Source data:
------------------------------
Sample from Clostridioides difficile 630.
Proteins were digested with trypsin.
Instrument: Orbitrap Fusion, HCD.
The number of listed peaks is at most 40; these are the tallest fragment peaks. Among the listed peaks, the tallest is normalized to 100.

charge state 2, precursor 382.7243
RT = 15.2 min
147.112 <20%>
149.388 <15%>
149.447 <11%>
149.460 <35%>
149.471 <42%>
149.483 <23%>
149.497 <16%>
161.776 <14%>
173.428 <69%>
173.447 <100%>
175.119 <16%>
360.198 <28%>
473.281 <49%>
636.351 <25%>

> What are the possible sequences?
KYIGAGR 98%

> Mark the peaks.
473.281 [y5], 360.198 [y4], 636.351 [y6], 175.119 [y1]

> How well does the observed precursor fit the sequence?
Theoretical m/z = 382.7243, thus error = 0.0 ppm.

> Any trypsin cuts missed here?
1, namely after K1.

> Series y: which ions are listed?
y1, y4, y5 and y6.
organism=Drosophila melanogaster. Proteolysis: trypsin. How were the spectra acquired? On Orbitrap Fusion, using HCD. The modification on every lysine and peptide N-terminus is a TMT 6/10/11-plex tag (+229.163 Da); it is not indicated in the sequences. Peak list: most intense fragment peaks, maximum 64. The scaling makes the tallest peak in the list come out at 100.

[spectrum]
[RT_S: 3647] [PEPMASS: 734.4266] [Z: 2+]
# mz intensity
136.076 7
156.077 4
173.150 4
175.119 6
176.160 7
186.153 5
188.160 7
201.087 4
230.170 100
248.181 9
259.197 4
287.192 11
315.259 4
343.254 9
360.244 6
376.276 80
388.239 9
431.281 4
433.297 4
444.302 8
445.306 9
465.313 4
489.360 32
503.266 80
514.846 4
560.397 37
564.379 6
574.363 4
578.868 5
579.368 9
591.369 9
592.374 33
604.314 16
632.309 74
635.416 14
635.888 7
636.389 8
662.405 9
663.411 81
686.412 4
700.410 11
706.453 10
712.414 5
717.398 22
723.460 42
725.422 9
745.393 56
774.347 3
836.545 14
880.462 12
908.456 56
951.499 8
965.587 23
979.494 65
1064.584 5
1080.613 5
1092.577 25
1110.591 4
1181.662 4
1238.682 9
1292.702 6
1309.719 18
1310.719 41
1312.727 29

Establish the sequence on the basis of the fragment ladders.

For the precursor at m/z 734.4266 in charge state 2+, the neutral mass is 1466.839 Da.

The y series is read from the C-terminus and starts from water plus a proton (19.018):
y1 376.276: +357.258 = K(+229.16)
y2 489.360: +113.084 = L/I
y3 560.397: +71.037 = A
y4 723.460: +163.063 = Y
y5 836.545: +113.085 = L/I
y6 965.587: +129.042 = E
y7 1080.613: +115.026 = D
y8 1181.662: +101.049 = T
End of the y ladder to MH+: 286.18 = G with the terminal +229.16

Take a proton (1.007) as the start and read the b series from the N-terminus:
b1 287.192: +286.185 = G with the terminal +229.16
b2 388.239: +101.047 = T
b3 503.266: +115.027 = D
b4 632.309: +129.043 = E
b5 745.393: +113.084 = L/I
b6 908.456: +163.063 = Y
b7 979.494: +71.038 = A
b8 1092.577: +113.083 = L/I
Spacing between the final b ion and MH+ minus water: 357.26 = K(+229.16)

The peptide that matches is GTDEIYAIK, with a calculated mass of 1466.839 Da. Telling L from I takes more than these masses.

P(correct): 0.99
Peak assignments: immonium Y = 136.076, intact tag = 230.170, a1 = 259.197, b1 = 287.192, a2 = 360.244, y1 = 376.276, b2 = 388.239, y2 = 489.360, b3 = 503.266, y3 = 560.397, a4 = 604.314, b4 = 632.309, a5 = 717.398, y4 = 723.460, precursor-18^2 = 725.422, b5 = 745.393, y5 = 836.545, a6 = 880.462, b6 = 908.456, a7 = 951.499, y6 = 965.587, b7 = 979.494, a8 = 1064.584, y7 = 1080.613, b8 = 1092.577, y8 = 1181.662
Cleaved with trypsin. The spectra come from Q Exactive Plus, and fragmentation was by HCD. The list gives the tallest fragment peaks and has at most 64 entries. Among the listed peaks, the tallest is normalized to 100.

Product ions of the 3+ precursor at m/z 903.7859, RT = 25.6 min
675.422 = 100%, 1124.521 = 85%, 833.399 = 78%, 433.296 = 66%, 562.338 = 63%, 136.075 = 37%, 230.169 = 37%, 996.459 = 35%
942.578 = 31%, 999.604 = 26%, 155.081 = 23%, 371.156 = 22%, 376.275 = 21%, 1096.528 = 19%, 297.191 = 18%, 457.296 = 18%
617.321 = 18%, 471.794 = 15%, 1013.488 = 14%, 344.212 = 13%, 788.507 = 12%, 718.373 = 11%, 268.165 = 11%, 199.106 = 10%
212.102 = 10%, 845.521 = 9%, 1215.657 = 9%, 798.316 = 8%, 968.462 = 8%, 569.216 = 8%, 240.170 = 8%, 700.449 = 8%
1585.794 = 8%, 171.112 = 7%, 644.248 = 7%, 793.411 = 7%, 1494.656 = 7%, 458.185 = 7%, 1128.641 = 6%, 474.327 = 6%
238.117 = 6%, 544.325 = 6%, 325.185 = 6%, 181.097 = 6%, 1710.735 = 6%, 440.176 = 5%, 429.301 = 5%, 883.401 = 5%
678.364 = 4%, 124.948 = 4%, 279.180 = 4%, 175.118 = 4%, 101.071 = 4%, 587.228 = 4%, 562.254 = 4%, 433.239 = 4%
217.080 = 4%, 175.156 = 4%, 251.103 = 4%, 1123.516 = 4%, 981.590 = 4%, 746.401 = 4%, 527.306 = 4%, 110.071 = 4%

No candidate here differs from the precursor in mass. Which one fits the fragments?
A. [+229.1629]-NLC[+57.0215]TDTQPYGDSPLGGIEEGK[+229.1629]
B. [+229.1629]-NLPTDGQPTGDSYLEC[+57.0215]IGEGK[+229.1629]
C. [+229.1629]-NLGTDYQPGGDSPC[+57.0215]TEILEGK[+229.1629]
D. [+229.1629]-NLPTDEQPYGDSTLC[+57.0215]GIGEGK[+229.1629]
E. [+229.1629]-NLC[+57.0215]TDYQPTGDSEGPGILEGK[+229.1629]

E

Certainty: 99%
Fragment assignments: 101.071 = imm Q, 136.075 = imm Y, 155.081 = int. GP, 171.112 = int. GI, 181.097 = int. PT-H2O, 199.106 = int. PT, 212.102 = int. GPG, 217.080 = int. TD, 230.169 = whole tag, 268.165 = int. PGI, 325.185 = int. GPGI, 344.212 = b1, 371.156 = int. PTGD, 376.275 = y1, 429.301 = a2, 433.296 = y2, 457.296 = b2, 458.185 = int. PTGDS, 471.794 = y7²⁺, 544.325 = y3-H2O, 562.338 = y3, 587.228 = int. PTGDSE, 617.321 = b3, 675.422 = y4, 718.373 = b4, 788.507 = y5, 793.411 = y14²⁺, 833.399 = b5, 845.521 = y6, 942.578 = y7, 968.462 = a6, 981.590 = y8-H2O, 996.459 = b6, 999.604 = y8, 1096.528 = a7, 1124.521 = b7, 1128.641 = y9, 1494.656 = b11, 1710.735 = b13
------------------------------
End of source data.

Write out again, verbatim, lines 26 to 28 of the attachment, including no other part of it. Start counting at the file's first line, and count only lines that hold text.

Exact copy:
Theoretical m/z = 382.7243, thus error = 0.0 ppm.

> Any trypsin cuts missed here?
1, namely after K1.